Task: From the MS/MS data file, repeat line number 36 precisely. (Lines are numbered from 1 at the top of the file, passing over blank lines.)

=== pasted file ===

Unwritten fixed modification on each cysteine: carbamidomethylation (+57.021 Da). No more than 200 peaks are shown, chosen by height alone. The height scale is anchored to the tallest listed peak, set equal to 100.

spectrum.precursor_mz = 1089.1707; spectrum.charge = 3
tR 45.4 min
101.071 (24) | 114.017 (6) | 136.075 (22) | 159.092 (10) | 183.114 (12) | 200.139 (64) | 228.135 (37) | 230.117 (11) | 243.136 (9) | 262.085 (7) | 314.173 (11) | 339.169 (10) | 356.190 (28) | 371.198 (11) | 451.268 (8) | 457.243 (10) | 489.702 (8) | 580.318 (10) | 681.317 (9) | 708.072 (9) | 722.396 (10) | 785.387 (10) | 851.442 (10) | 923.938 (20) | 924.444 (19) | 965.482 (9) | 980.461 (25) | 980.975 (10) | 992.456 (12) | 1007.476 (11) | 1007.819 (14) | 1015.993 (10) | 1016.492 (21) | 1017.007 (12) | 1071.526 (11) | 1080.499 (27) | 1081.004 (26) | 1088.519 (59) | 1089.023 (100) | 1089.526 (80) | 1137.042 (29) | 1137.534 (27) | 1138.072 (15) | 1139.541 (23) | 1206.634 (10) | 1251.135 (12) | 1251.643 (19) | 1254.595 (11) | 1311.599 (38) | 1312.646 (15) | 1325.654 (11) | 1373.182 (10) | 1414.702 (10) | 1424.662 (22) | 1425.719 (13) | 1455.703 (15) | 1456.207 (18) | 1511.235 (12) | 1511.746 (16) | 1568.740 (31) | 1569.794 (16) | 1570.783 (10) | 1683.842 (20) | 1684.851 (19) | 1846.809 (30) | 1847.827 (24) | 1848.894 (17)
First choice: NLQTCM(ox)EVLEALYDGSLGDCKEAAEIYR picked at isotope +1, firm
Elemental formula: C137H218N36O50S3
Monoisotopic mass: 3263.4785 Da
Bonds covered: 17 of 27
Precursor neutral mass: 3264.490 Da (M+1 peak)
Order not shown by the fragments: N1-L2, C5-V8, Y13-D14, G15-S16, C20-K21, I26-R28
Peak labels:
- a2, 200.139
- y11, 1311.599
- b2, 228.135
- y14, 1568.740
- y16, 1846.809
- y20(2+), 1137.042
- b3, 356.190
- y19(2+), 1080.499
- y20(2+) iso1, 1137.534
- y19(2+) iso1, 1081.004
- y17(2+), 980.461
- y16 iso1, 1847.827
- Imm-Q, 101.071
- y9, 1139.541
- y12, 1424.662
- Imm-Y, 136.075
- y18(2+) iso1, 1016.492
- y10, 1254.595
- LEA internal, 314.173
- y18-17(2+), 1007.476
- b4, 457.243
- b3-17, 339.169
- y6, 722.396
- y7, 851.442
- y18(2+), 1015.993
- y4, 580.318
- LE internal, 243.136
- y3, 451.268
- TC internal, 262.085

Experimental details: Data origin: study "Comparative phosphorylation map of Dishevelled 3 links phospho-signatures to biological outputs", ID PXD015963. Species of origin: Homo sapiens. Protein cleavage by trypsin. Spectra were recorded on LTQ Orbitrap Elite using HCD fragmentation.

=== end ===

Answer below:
- y18(2+), 1015.993